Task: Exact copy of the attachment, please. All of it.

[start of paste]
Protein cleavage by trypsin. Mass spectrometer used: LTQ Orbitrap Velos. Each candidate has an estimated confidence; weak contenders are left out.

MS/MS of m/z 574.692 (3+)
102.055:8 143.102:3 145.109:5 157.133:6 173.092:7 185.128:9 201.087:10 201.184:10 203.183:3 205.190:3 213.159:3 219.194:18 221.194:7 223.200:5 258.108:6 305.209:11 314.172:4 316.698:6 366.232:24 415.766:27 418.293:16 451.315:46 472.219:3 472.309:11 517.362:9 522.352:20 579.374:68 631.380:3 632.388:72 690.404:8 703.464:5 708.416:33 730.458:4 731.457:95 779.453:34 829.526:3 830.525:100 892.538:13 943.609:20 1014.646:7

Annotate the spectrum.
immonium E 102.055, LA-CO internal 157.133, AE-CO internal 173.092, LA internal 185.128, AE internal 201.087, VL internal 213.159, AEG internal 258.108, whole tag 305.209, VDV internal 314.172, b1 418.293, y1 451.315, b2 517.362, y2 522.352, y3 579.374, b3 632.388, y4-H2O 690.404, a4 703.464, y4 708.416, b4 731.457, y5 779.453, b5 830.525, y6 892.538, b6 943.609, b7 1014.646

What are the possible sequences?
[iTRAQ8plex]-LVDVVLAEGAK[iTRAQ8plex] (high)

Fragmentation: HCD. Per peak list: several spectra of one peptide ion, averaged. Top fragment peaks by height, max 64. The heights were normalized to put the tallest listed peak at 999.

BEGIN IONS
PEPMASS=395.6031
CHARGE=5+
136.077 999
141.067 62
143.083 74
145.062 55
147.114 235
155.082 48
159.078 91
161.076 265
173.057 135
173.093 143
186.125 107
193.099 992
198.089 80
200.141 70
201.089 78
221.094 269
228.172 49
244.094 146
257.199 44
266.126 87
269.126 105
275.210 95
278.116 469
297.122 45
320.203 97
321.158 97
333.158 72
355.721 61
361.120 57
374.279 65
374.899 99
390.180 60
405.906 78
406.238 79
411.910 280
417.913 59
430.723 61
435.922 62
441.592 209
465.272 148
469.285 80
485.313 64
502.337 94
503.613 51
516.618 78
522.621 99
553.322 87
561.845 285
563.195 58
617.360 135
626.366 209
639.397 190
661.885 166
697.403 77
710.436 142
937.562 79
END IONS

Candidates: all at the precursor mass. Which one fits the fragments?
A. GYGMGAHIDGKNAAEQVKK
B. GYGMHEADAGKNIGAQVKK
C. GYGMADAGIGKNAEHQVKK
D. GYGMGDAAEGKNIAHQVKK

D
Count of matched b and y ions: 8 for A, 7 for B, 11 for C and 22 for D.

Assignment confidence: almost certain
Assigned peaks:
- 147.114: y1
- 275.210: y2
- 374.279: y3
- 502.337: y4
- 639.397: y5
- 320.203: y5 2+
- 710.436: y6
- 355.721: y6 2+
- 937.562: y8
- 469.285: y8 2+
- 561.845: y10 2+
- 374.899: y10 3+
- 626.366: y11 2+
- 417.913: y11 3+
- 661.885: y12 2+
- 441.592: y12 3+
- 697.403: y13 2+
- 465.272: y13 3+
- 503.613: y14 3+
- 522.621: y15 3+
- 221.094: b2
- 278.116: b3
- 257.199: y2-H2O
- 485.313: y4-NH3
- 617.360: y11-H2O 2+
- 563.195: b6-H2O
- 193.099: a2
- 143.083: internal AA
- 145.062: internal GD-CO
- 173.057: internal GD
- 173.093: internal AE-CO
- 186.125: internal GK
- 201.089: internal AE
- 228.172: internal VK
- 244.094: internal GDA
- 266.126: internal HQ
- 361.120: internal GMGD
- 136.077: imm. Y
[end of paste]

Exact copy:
Protein cleavage by trypsin. Mass spectrometer used: LTQ Orbitrap Velos. Each candidate has an estimated confidence; weak contenders are left out.

MS/MS of m/z 574.692 (3+)
102.055:8 143.102:3 145.109:5 157.133:6 173.092:7 185.128:9 201.087:10 201.184:10 203.183:3 205.190:3 213.159:3 219.194:18 221.194:7 223.200:5 258.108:6 305.209:11 314.172:4 316.698:6 366.232:24 415.766:27 418.293:16 451.315:46 472.219:3 472.309:11 517.362:9 522.352:20 579.374:68 631.380:3 632.388:72 690.404:8 703.464:5 708.416:33 730.458:4 731.457:95 779.453:34 829.526:3 830.525:100 892.538:13 943.609:20 1014.646:7

Annotate the spectrum.
immonium E 102.055, LA-CO internal 157.133, AE-CO internal 173.092, LA internal 185.128, AE internal 201.087, VL internal 213.159, AEG internal 258.108, whole tag 305.209, VDV internal 314.172, b1 418.293, y1 451.315, b2 517.362, y2 522.352, y3 579.374, b3 632.388, y4-H2O 690.404, a4 703.464, y4 708.416, b4 731.457, y5 779.453, b5 830.525, y6 892.538, b6 943.609, b7 1014.646

What are the possible sequences?
[iTRAQ8plex]-LVDVVLAEGAK[iTRAQ8plex] (high)

Fragmentation: HCD. Per peak list: several spectra of one peptide ion, averaged. Top fragment peaks by height, max 64. The heights were normalized to put the tallest listed peak at 999.

BEGIN IONS
PEPMASS=395.6031
CHARGE=5+
136.077 999
141.067 62
143.083 74
145.062 55
147.114 235
155.082 48
159.078 91
161.076 265
173.057 135
173.093 143
186.125 107
193.099 992
198.089 80
200.141 70
201.089 78
221.094 269
228.172 49
244.094 146
257.199 44
266.126 87
269.126 105
275.210 95
278.116 469
297.122 45
320.203 97
321.158 97
333.158 72
355.721 61
361.120 57
374.279 65
374.899 99
390.180 60
405.906 78
406.238 79
411.910 280
417.913 59
430.723 61
435.922 62
441.592 209
465.272 148
469.285 80
485.313 64
502.337 94
503.613 51
516.618 78
522.621 99
553.322 87
561.845 285
563.195 58
617.360 135
626.366 209
639.397 190
661.885 166
697.403 77
710.436 142
937.562 79
END IONS

Candidates: all at the precursor mass. Which one fits the fragments?
A. GYGMGAHIDGKNAAEQVKK
B. GYGMHEADAGKNIGAQVKK
C. GYGMADAGIGKNAEHQVKK
D. GYGMGDAAEGKNIAHQVKK

D
Count of matched b and y ions: 8 for A, 7 for B, 11 for C and 22 for D.

Assignment confidence: almost certain
Assigned peaks:
- 147.114: y1
- 275.210: y2
- 374.279: y3
- 502.337: y4
- 639.397: y5
- 320.203: y5 2+
- 710.436: y6
- 355.721: y6 2+
- 937.562: y8
- 469.285: y8 2+
- 561.845: y10 2+
- 374.899: y10 3+
- 626.366: y11 2+
- 417.913: y11 3+
- 661.885: y12 2+
- 441.592: y12 3+
- 697.403: y13 2+
- 465.272: y13 3+
- 503.613: y14 3+
- 522.621: y15 3+
- 221.094: b2
- 278.116: b3
- 257.199: y2-H2O
- 485.313: y4-NH3
- 617.360: y11-H2O 2+
- 563.195: b6-H2O
- 193.099: a2
- 143.083: internal AA
- 145.062: internal GD-CO
- 173.057: internal GD
- 173.093: internal AE-CO
- 186.125: internal GK
- 201.089: internal AE
- 228.172: internal VK
- 244.094: internal GDA
- 266.126: internal HQ
- 361.120: internal GMGD
- 136.077: imm. Y